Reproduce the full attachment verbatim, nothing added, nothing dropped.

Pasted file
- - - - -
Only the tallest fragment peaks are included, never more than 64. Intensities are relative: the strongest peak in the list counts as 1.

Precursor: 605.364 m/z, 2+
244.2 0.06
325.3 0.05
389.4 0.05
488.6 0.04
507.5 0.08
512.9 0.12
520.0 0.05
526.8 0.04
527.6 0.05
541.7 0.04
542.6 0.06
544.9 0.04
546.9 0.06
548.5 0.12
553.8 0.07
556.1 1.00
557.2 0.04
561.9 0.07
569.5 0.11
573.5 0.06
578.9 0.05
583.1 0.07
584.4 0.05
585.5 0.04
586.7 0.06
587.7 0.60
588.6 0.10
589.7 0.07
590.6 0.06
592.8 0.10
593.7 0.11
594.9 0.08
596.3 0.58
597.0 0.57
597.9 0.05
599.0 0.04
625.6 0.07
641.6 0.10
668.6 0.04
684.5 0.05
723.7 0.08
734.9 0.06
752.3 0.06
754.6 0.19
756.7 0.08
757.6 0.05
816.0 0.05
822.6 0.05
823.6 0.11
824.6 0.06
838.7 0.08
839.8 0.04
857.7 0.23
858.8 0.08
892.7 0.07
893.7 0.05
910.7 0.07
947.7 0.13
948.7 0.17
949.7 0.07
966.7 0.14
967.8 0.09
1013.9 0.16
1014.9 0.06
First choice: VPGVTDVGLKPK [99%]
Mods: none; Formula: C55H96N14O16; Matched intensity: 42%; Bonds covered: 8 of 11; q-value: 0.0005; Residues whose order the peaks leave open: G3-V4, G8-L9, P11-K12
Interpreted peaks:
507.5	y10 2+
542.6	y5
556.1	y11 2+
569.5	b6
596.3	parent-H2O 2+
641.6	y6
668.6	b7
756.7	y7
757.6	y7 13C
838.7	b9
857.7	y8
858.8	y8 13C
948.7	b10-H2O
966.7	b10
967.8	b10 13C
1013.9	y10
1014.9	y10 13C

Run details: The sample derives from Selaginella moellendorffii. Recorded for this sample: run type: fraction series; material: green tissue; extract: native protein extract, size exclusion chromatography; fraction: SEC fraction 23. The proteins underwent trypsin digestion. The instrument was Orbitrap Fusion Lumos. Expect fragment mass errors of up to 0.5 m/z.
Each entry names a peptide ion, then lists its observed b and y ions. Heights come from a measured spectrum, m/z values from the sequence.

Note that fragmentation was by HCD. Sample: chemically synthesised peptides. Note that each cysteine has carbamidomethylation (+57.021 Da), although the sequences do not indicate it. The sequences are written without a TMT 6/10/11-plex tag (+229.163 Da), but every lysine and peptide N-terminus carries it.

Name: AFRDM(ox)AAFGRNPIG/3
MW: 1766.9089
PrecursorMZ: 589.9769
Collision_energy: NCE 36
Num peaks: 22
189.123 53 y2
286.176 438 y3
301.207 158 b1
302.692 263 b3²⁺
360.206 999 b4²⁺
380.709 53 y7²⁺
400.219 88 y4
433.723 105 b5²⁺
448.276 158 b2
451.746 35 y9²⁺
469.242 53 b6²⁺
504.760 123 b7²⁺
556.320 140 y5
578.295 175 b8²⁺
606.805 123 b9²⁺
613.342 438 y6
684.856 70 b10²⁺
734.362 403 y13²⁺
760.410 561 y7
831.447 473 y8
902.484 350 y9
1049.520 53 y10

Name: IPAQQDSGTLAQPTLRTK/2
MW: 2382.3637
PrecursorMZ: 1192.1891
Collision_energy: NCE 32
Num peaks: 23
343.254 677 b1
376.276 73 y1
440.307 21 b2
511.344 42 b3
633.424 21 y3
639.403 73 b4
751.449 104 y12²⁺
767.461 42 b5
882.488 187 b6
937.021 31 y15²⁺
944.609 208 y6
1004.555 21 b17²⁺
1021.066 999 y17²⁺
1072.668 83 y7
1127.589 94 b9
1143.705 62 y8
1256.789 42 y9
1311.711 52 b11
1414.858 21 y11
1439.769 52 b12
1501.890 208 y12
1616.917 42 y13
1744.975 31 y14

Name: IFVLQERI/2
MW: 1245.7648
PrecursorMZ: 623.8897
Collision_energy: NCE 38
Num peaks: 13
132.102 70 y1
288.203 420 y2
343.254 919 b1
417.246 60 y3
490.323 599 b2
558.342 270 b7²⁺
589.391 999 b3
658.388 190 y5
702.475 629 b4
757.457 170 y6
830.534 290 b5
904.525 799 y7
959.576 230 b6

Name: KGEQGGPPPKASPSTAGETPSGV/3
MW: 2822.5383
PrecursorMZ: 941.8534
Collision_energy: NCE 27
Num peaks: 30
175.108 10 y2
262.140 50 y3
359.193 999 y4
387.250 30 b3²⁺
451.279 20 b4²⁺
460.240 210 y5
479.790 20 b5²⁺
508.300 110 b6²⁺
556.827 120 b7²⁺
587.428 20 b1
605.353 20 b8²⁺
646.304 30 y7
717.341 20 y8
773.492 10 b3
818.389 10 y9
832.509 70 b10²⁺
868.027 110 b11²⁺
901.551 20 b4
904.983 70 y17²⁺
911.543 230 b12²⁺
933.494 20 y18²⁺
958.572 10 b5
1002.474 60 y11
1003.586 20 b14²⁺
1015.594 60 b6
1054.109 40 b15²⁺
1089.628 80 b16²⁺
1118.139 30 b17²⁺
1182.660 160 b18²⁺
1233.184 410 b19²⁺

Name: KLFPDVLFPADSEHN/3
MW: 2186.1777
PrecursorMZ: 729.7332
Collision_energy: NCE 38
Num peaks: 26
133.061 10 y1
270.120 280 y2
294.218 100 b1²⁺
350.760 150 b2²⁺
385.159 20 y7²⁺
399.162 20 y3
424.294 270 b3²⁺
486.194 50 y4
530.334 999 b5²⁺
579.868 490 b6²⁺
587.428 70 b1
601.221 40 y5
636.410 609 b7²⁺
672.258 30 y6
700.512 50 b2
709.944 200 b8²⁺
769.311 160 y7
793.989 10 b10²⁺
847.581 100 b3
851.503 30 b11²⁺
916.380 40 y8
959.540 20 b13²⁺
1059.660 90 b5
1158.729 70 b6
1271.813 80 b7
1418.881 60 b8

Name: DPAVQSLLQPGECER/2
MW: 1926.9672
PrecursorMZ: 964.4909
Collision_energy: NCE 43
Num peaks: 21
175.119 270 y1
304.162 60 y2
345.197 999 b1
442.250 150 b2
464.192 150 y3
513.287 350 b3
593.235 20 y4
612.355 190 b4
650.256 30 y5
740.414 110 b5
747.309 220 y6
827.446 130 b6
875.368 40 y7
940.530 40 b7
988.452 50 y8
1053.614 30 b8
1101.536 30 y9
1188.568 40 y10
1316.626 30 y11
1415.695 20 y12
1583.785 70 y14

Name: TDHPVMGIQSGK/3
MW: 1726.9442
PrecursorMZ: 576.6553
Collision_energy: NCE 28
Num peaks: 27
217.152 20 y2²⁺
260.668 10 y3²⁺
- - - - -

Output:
Only the tallest fragment peaks are included, never more than 64. Intensities are relative: the strongest peak in the list counts as 1.

Precursor: 605.364 m/z, 2+
244.2 0.06
325.3 0.05
389.4 0.05
488.6 0.04
507.5 0.08
512.9 0.12
520.0 0.05
526.8 0.04
527.6 0.05
541.7 0.04
542.6 0.06
544.9 0.04
546.9 0.06
548.5 0.12
553.8 0.07
556.1 1.00
557.2 0.04
561.9 0.07
569.5 0.11
573.5 0.06
578.9 0.05
583.1 0.07
584.4 0.05
585.5 0.04
586.7 0.06
587.7 0.60
588.6 0.10
589.7 0.07
590.6 0.06
592.8 0.10
593.7 0.11
594.9 0.08
596.3 0.58
597.0 0.57
597.9 0.05
599.0 0.04
625.6 0.07
641.6 0.10
668.6 0.04
684.5 0.05
723.7 0.08
734.9 0.06
752.3 0.06
754.6 0.19
756.7 0.08
757.6 0.05
816.0 0.05
822.6 0.05
823.6 0.11
824.6 0.06
838.7 0.08
839.8 0.04
857.7 0.23
858.8 0.08
892.7 0.07
893.7 0.05
910.7 0.07
947.7 0.13
948.7 0.17
949.7 0.07
966.7 0.14
967.8 0.09
1013.9 0.16
1014.9 0.06
First choice: VPGVTDVGLKPK [99%]
Mods: none; Formula: C55H96N14O16; Matched intensity: 42%; Bonds covered: 8 of 11; q-value: 0.0005; Residues whose order the peaks leave open: G3-V4, G8-L9, P11-K12
Interpreted peaks:
507.5	y10 2+
542.6	y5
556.1	y11 2+
569.5	b6
596.3	parent-H2O 2+
641.6	y6
668.6	b7
756.7	y7
757.6	y7 13C
838.7	b9
857.7	y8
858.8	y8 13C
948.7	b10-H2O
966.7	b10
967.8	b10 13C
1013.9	y10
1014.9	y10 13C

Run details: The sample derives from Selaginella moellendorffii. Recorded for this sample: run type: fraction series; material: green tissue; extract: native protein extract, size exclusion chromatography; fraction: SEC fraction 23. The proteins underwent trypsin digestion. The instrument was Orbitrap Fusion Lumos. Expect fragment mass errors of up to 0.5 m/z.
Each entry names a peptide ion, then lists its observed b and y ions. Heights come from a measured spectrum, m/z values from the sequence.

Note that fragmentation was by HCD. Sample: chemically synthesised peptides. Note that each cysteine has carbamidomethylation (+57.021 Da), although the sequences do not indicate it. The sequences are written without a TMT 6/10/11-plex tag (+229.163 Da), but every lysine and peptide N-terminus carries it.

Name: AFRDM(ox)AAFGRNPIG/3
MW: 1766.9089
PrecursorMZ: 589.9769
Collision_energy: NCE 36
Num peaks: 22
189.123 53 y2
286.176 438 y3
301.207 158 b1
302.692 263 b3²⁺
360.206 999 b4²⁺
380.709 53 y7²⁺
400.219 88 y4
433.723 105 b5²⁺
448.276 158 b2
451.746 35 y9²⁺
469.242 53 b6²⁺
504.760 123 b7²⁺
556.320 140 y5
578.295 175 b8²⁺
606.805 123 b9²⁺
613.342 438 y6
684.856 70 b10²⁺
734.362 403 y13²⁺
760.410 561 y7
831.447 473 y8
902.484 350 y9
1049.520 53 y10

Name: IPAQQDSGTLAQPTLRTK/2
MW: 2382.3637
PrecursorMZ: 1192.1891
Collision_energy: NCE 32
Num peaks: 23
343.254 677 b1
376.276 73 y1
440.307 21 b2
511.344 42 b3
633.424 21 y3
639.403 73 b4
751.449 104 y12²⁺
767.461 42 b5
882.488 187 b6
937.021 31 y15²⁺
944.609 208 y6
1004.555 21 b17²⁺
1021.066 999 y17²⁺
1072.668 83 y7
1127.589 94 b9
1143.705 62 y8
1256.789 42 y9
1311.711 52 b11
1414.858 21 y11
1439.769 52 b12
1501.890 208 y12
1616.917 42 y13
1744.975 31 y14

Name: IFVLQERI/2
MW: 1245.7648
PrecursorMZ: 623.8897
Collision_energy: NCE 38
Num peaks: 13
132.102 70 y1
288.203 420 y2
343.254 919 b1
417.246 60 y3
490.323 599 b2
558.342 270 b7²⁺
589.391 999 b3
658.388 190 y5
702.475 629 b4
757.457 170 y6
830.534 290 b5
904.525 799 y7
959.576 230 b6

Name: KGEQGGPPPKASPSTAGETPSGV/3
MW: 2822.5383
PrecursorMZ: 941.8534
Collision_energy: NCE 27
Num peaks: 30
175.108 10 y2
262.140 50 y3
359.193 999 y4
387.250 30 b3²⁺
451.279 20 b4²⁺
460.240 210 y5
479.790 20 b5²⁺
508.300 110 b6²⁺
556.827 120 b7²⁺
587.428 20 b1
605.353 20 b8²⁺
646.304 30 y7
717.341 20 y8
773.492 10 b3
818.389 10 y9
832.509 70 b10²⁺
868.027 110 b11²⁺
901.551 20 b4
904.983 70 y17²⁺
911.543 230 b12²⁺
933.494 20 y18²⁺
958.572 10 b5
1002.474 60 y11
1003.586 20 b14²⁺
1015.594 60 b6
1054.109 40 b15²⁺
1089.628 80 b16²⁺
1118.139 30 b17²⁺
1182.660 160 b18²⁺
1233.184 410 b19²⁺

Name: KLFPDVLFPADSEHN/3
MW: 2186.1777
PrecursorMZ: 729.7332
Collision_energy: NCE 38
Num peaks: 26
133.061 10 y1
270.120 280 y2
294.218 100 b1²⁺
350.760 150 b2²⁺
385.159 20 y7²⁺
399.162 20 y3
424.294 270 b3²⁺
486.194 50 y4
530.334 999 b5²⁺
579.868 490 b6²⁺
587.428 70 b1
601.221 40 y5
636.410 609 b7²⁺
672.258 30 y6
700.512 50 b2
709.944 200 b8²⁺
769.311 160 y7
793.989 10 b10²⁺
847.581 100 b3
851.503 30 b11²⁺
916.380 40 y8
959.540 20 b13²⁺
1059.660 90 b5
1158.729 70 b6
1271.813 80 b7
1418.881 60 b8

Name: DPAVQSLLQPGECER/2
MW: 1926.9672
PrecursorMZ: 964.4909
Collision_energy: NCE 43
Num peaks: 21
175.119 270 y1
304.162 60 y2
345.197 999 b1
442.250 150 b2
464.192 150 y3
513.287 350 b3
593.235 20 y4
612.355 190 b4
650.256 30 y5
740.414 110 b5
747.309 220 y6
827.446 130 b6
875.368 40 y7
940.530 40 b7
988.452 50 y8
1053.614 30 b8
1101.536 30 y9
1188.568 40 y10
1316.626 30 y11
1415.695 20 y12
1583.785 70 y14

Name: TDHPVMGIQSGK/3
MW: 1726.9442
PrecursorMZ: 576.6553
Collision_energy: NCE 28
Num peaks: 27
217.152 20 y2²⁺
260.668 10 y3²⁺